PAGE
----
Coming to terms with identity: social commentary on race, gender, and work in the domestic fiction of Louisa May Alcott and Jessie Redmon FausetShow full item record
|Coming to terms with identity: social commentary on race, gender, and work in the domestic fiction of Louisa May Alcott and Jessie Redmon Fauset
|Lewis, Janene Gabrielle Burnum
|Doctor of Philosophy
|The rationale for the comparative pairing and study of these two writers and their works has to do, first, with their relationship to the social and historical changes within which they were writing, and second, with their shared points of view, focus, and subject matter in writing. Both authors wrote in response to a number of topics that fall under the larger motif of women's identity formation. Their narratives invite a feminist reading of class themes, one that re-invisions the portrayal of female identity, both black and white, as a form of resistance. Both authors recognize that racism and sexism are not separate struggles because the prejudice their characters encounter directly relates to the roles women are allowed to play and the identities they are allowed to assume. Thus, Alcott and Fauset share a narrative intention to promote equality between the sexes and among the races and classes. Moreover, both are writing in the midst of ideological, economic, and political changes in American life and culture brought on by historical transition. Both experienced complex responses to this changing American culture, which they demonstrate by embracing urgent contemporary issues in their fiction.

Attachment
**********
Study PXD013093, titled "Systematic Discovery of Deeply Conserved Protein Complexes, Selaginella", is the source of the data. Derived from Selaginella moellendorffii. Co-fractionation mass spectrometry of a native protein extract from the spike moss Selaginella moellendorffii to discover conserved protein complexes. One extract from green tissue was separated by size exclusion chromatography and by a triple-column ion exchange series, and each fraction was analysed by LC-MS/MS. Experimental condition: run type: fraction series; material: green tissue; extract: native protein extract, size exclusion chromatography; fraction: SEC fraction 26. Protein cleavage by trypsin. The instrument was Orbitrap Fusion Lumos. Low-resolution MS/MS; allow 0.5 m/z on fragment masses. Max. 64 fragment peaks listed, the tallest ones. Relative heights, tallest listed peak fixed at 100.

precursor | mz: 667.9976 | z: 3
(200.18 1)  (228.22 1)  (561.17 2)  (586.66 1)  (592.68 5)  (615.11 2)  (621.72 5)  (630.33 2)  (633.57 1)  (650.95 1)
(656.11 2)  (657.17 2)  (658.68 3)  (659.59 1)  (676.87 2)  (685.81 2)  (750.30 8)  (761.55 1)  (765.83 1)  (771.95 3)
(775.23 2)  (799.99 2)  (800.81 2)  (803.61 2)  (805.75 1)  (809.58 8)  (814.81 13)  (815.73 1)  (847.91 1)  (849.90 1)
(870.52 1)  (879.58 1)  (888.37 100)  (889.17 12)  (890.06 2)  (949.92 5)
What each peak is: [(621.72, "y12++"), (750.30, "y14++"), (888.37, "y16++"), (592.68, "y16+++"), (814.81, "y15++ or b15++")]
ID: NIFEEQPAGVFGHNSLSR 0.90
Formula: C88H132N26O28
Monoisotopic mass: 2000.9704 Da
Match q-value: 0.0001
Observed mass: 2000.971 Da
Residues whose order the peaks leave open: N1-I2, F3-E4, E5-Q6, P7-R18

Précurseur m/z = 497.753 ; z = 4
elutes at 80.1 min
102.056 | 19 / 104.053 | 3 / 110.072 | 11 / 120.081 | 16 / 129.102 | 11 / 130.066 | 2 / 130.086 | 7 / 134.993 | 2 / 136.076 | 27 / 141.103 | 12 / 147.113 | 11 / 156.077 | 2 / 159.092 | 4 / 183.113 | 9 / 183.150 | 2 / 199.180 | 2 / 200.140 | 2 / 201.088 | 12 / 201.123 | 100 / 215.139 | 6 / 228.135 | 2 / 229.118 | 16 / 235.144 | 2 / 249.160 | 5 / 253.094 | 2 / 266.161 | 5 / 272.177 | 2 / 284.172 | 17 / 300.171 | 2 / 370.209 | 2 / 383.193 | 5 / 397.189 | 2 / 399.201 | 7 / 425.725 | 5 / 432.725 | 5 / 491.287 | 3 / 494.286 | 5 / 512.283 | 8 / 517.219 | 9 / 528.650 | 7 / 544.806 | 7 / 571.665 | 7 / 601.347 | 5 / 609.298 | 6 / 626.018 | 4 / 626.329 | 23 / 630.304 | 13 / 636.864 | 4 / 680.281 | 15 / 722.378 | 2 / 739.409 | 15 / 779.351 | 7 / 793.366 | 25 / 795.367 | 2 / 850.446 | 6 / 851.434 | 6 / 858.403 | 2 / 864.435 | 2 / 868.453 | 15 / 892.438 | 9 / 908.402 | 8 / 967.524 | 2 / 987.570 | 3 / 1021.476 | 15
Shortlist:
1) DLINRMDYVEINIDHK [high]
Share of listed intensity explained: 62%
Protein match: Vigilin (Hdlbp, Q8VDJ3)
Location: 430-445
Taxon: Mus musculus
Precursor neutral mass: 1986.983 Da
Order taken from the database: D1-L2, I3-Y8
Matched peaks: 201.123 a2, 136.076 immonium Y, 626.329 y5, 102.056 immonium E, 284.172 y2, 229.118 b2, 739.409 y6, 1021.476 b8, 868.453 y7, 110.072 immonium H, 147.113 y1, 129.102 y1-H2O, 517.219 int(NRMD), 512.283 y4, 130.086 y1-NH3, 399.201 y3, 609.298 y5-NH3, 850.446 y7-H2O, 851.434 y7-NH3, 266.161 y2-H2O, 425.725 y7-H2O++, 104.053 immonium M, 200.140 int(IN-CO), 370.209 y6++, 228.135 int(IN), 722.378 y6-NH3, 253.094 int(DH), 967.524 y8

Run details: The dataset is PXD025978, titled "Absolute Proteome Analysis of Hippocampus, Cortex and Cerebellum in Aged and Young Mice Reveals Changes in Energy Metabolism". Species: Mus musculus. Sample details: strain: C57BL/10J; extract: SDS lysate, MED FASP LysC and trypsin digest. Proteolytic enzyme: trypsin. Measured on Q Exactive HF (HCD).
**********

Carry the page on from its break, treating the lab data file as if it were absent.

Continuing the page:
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- Doctoral Dissertations